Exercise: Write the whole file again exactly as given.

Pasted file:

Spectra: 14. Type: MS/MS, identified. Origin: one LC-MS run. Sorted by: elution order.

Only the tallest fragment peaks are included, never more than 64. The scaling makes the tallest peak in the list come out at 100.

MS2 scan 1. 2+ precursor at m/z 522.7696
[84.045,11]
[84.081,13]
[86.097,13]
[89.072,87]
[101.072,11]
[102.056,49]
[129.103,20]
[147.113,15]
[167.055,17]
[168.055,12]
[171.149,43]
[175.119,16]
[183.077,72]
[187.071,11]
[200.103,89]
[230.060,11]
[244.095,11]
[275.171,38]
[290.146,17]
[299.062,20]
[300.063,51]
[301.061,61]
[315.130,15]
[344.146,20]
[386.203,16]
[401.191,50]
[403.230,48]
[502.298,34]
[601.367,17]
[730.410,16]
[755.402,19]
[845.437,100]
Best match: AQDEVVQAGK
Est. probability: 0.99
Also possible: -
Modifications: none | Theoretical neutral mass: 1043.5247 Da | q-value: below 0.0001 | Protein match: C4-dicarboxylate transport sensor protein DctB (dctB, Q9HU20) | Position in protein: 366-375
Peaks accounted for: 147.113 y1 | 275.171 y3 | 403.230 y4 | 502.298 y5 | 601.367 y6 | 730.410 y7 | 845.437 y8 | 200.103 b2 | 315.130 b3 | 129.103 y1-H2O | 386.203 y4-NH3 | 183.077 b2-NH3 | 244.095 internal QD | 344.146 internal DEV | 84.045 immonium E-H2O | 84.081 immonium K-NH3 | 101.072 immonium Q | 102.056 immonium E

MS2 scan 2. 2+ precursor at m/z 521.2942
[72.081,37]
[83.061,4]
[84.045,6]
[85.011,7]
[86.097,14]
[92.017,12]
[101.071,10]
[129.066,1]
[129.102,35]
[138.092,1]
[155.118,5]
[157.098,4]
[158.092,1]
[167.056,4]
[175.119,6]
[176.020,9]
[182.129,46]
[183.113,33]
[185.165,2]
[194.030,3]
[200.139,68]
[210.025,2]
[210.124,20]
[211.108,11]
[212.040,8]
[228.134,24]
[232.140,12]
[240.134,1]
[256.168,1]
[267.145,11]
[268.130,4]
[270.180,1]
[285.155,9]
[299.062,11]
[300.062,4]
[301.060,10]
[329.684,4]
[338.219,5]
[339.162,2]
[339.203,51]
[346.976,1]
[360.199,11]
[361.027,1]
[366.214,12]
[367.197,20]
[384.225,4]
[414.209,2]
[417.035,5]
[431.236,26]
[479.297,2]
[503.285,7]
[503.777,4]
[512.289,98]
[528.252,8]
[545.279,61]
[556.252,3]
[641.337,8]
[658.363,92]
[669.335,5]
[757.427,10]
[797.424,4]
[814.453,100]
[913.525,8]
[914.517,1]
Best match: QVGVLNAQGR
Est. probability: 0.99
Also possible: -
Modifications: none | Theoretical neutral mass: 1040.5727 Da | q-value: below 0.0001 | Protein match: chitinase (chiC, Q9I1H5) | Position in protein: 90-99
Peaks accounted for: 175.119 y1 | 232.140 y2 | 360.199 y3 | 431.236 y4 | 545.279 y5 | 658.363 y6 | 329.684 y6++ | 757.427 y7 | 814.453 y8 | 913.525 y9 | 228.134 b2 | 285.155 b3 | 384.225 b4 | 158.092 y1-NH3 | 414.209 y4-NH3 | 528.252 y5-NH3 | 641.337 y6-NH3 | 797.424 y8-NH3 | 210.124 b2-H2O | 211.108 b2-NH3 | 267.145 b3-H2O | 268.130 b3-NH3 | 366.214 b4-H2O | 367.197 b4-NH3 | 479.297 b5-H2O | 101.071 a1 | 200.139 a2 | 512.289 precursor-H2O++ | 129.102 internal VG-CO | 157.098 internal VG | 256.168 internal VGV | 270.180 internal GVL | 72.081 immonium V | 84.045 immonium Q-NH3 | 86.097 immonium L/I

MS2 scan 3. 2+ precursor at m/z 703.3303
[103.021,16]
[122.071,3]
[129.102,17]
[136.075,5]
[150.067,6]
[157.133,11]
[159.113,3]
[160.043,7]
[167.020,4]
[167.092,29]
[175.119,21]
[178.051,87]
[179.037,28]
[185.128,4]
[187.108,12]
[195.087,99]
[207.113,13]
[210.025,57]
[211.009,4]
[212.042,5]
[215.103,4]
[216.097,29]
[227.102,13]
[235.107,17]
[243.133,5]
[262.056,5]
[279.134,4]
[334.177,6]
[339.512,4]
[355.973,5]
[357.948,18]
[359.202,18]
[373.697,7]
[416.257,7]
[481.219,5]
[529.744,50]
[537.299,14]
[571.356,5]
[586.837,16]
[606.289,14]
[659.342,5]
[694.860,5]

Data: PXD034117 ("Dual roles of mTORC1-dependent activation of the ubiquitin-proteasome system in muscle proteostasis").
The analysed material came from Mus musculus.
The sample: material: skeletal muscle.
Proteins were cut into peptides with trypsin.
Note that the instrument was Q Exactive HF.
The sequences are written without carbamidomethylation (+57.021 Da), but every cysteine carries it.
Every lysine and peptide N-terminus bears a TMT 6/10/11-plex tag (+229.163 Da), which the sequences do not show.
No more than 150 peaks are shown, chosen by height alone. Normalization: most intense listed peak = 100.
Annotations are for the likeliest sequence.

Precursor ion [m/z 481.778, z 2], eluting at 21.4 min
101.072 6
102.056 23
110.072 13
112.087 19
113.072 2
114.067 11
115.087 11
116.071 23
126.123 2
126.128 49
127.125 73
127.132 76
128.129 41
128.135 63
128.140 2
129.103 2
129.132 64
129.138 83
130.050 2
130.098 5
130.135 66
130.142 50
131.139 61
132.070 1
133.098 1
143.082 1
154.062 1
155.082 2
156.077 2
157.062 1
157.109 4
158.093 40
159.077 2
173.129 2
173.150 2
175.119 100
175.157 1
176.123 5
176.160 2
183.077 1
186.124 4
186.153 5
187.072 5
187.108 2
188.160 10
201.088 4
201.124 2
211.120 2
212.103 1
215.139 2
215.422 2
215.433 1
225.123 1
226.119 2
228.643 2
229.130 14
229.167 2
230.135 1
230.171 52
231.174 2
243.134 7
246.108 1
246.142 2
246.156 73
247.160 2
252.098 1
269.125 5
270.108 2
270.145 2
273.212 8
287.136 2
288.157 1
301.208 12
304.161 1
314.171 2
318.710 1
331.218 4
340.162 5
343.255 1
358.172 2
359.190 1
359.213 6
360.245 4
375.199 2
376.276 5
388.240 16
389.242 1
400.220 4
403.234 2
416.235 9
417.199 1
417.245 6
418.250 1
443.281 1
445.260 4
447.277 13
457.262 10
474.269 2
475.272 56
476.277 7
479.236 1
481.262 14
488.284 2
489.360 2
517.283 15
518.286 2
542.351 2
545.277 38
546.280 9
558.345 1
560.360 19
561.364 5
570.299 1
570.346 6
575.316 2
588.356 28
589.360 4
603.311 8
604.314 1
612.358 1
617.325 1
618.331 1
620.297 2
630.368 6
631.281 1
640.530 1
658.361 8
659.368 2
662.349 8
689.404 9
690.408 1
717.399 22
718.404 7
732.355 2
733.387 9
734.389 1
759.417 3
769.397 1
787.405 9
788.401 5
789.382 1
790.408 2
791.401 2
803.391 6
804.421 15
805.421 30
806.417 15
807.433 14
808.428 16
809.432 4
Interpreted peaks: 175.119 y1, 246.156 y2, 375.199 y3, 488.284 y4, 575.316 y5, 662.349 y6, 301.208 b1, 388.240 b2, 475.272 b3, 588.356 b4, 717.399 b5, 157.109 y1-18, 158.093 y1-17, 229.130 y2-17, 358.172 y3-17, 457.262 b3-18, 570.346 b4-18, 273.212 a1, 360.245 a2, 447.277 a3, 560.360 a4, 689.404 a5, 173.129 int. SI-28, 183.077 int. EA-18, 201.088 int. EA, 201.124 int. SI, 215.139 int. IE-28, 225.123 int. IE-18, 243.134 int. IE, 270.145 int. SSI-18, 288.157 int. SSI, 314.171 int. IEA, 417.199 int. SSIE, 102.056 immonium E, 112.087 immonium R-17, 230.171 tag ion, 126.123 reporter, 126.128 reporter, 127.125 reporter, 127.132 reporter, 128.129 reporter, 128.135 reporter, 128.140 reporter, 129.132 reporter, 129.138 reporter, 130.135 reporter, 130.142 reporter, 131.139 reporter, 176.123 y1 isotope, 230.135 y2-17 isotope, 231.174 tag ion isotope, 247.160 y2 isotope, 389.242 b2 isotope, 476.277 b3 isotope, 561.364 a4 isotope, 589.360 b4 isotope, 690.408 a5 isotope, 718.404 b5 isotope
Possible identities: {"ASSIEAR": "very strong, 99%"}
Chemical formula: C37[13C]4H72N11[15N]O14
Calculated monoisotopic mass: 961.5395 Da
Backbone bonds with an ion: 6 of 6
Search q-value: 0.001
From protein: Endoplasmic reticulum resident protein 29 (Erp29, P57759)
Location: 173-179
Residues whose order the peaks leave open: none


Spectra: 14. Type: MS/MS, identified. Origin: one LC-MS run. Sorted by: elution order.

Only the tallest fragment peaks are included, never more than 64. The scaling makes the tallest peak in the list come out at 100.

MS2 scan 1. 2+ precursor at m/z 522.7696
[84.045,11]
[84.081,13]
[86.097,13]
[89.072,87]
[101.072,11]
[102.056,49]
[129.103,20]
[147.113,15]
[167.055,17]
[168.055,12]
[171.149,43]
[175.119,16]
[183.077,72]
[187.071,11]
[200.103,89]
[230.060,11]
[244.095,11]
[275.171,38]
[290.146,17]
[299.062,20]
[300.063,51]
[301.061,61]
[315.130,15]
[344.146,20]
[386.203,16]
[401.191,50]
[403.230,48]
[502.298,34]
[601.367,17]
[730.410,16]
[755.402,19]
[845.437,100]
Best match: AQDEVVQAGK
Est. probability: 0.99
Also possible: -
Modifications: none | Theoretical neutral mass: 1043.5247 Da | q-value: below 0.0001 | Protein match: C4-dicarboxylate transport sensor protein DctB (dctB, Q9HU20) | Position in protein: 366-375
Peaks accounted for: 147.113 y1 | 275.171 y3 | 403.230 y4 | 502.298 y5 | 601.367 y6 | 730.410 y7 | 845.437 y8 | 200.103 b2 | 315.130 b3 | 129.103 y1-H2O | 386.203 y4-NH3 | 183.077 b2-NH3 | 244.095 internal QD | 344.146 internal DEV | 84.045 immonium E-H2O | 84.081 immonium K-NH3 | 101.072 immonium Q | 102.056 immonium E

MS2 scan 2. 2+ precursor at m/z 521.2942
[72.081,37]
[83.061,4]
[84.045,6]
[85.011,7]
[86.097,14]
[92.017,12]
[101.071,10]
[129.066,1]
[129.102,35]
[138.092,1]
[155.118,5]
[157.098,4]
[158.092,1]
[167.056,4]
[175.119,6]
[176.020,9]
[182.129,46]
[183.113,33]
[185.165,2]
[194.030,3]
[200.139,68]
[210.025,2]
[210.124,20]
[211.108,11]
[212.040,8]
[228.134,24]
[232.140,12]
[240.134,1]
[256.168,1]
[267.145,11]
[268.130,4]
[270.180,1]
[285.155,9]
[299.062,11]
[300.062,4]
[301.060,10]
[329.684,4]
[338.219,5]
[339.162,2]
[339.203,51]
[346.976,1]
[360.199,11]
[361.027,1]
[366.214,12]
[367.197,20]
[384.225,4]
[414.209,2]
[417.035,5]
[431.236,26]
[479.297,2]
[503.285,7]
[503.777,4]
[512.289,98]
[528.252,8]
[545.279,61]
[556.252,3]
[641.337,8]
[658.363,92]
[669.335,5]
[757.427,10]
[797.424,4]
[814.453,100]
[913.525,8]
[914.517,1]
Best match: QVGVLNAQGR
Est. probability: 0.99
Also possible: -
Modifications: none | Theoretical neutral mass: 1040.5727 Da | q-value: below 0.0001 | Protein match: chitinase (chiC, Q9I1H5) | Position in protein: 90-99
Peaks accounted for: 175.119 y1 | 232.140 y2 | 360.199 y3 | 431.236 y4 | 545.279 y5 | 658.363 y6 | 329.684 y6++ | 757.427 y7 | 814.453 y8 | 913.525 y9 | 228.134 b2 | 285.155 b3 | 384.225 b4 | 158.092 y1-NH3 | 414.209 y4-NH3 | 528.252 y5-NH3 | 641.337 y6-NH3 | 797.424 y8-NH3 | 210.124 b2-H2O | 211.108 b2-NH3 | 267.145 b3-H2O | 268.130 b3-NH3 | 366.214 b4-H2O | 367.197 b4-NH3 | 479.297 b5-H2O | 101.071 a1 | 200.139 a2 | 512.289 precursor-H2O++ | 129.102 internal VG-CO | 157.098 internal VG | 256.168 internal VGV | 270.180 internal GVL | 72.081 immonium V | 84.045 immonium Q-NH3 | 86.097 immonium L/I

MS2 scan 3. 2+ precursor at m/z 703.3303
[103.021,16]
[122.071,3]
[129.102,17]
[136.075,5]
[150.067,6]
[157.133,11]
[159.113,3]
[160.043,7]
[167.020,4]
[167.092,29]
[175.119,21]
[178.051,87]
[179.037,28]
[185.128,4]
[187.108,12]
[195.087,99]
[207.113,13]
[210.025,57]
[211.009,4]
[212.042,5]
[215.103,4]
[216.097,29]
[227.102,13]
[235.107,17]
[243.133,5]
[262.056,5]
[279.134,4]
[334.177,6]
[339.512,4]
[355.973,5]
[357.948,18]
[359.202,18]
[373.697,7]
[416.257,7]
[481.219,5]
[529.744,50]
[537.299,14]
[571.356,5]
[586.837,16]
[606.289,14]
[659.342,5]
[694.860,5]

Data: PXD034117 ("Dual roles of mTORC1-dependent activation of the ubiquitin-proteasome system in muscle proteostasis").
The analysed material came from Mus musculus.
The sample: material: skeletal muscle.
Proteins were cut into peptides with trypsin.
Note that the instrument was Q Exactive HF.
The sequences are written without carbamidomethylation (+57.021 Da), but every cysteine carries it.
Every lysine and peptide N-terminus bears a TMT 6/10/11-plex tag (+229.163 Da), which the sequences do not show.
No more than 150 peaks are shown, chosen by height alone. Normalization: most intense listed peak = 100.
Annotations are for the likeliest sequence.

Precursor ion [m/z 481.778, z 2], eluting at 21.4 min
101.072 6
102.056 23
110.072 13
112.087 19
113.072 2
114.067 11
115.087 11
116.071 23
126.123 2
126.128 49
127.125 73
127.132 76
128.129 41
128.135 63
128.140 2
129.103 2
129.132 64
129.138 83
130.050 2
130.098 5
130.135 66
130.142 50
131.139 61
132.070 1
133.098 1
143.082 1
154.062 1
155.082 2
156.077 2
157.062 1
157.109 4
158.093 40
159.077 2
173.129 2
173.150 2
175.119 100
175.157 1
176.123 5
176.160 2
183.077 1
186.124 4
186.153 5
187.072 5
187.108 2
188.160 10
201.088 4
201.124 2
211.120 2
212.103 1
215.139 2
215.422 2
215.433 1
225.123 1
226.119 2
228.643 2
229.130 14
229.167 2
230.135 1
230.171 52
231.174 2
243.134 7
246.108 1
246.142 2
246.156 73
247.160 2
252.098 1
269.125 5
270.108 2
270.145 2
273.212 8
287.136 2
288.157 1
301.208 12
304.161 1
314.171 2
318.710 1
331.218 4
340.162 5
343.255 1
358.172 2
359.190 1
359.213 6
360.245 4
375.199 2
376.276 5
388.240 16
389.242 1
400.220 4
403.234 2
416.235 9
417.199 1
417.245 6
418.250 1
443.281 1
445.260 4
447.277 13
457.262 10
474.269 2
475.272 56
476.277 7
479.236 1
481.262 14
488.284 2
489.360 2
517.283 15
518.286 2
542.351 2
545.277 38
546.280 9
558.345 1
560.360 19
561.364 5
570.299 1
570.346 6
575.316 2
588.356 28
589.360 4
603.311 8
604.314 1
612.358 1
617.325 1
618.331 1
620.297 2
630.368 6
631.281 1
640.530 1
658.361 8
659.368 2
662.349 8
689.404 9
690.408 1
717.399 22
718.404 7
732.355 2
733.387 9
734.389 1
759.417 3
769.397 1
787.405 9
788.401 5
789.382 1
790.408 2
791.401 2
803.391 6
804.421 15
805.421 30
806.417 15
807.433 14
808.428 16
809.432 4
Interpreted peaks: 175.119 y1, 246.156 y2, 375.199 y3, 488.284 y4, 575.316 y5, 662.349 y6, 301.208 b1, 388.240 b2, 475.272 b3, 588.356 b4, 717.399 b5, 157.109 y1-18, 158.093 y1-17, 229.130 y2-17, 358.172 y3-17, 457.262 b3-18, 570.346 b4-18, 273.212 a1, 360.245 a2, 447.277 a3, 560.360 a4, 689.404 a5, 173.129 int. SI-28, 183.077 int. EA-18, 201.088 int. EA, 201.124 int. SI, 215.139 int. IE-28, 225.123 int. IE-18, 243.134 int. IE, 270.145 int. SSI-18, 288.157 int. SSI, 314.171 int. IEA, 417.199 int. SSIE, 102.056 immonium E, 112.087 immonium R-17, 230.171 tag ion, 126.123 reporter, 126.128 reporter, 127.125 reporter, 127.132 reporter, 128.129 reporter, 128.135 reporter, 128.140 reporter, 129.132 reporter, 129.138 reporter, 130.135 reporter, 130.142 reporter, 131.139 reporter, 176.123 y1 isotope, 230.135 y2-17 isotope, 231.174 tag ion isotope, 247.160 y2 isotope, 389.242 b2 isotope, 476.277 b3 isotope, 561.364 a4 isotope, 589.360 b4 isotope, 690.408 a5 isotope, 718.404 b5 isotope
Possible identities: {"ASSIEAR": "very strong, 99%"}
Chemical formula: C37[13C]4H72N11[15N]O14
Calculated monoisotopic mass: 961.5395 Da
Backbone bonds with an ion: 6 of 6
Search q-value: 0.001
From protein: Endoplasmic reticulum resident protein 29 (Erp29, P57759)
Location: 173-179
Residues whose order the peaks leave open: none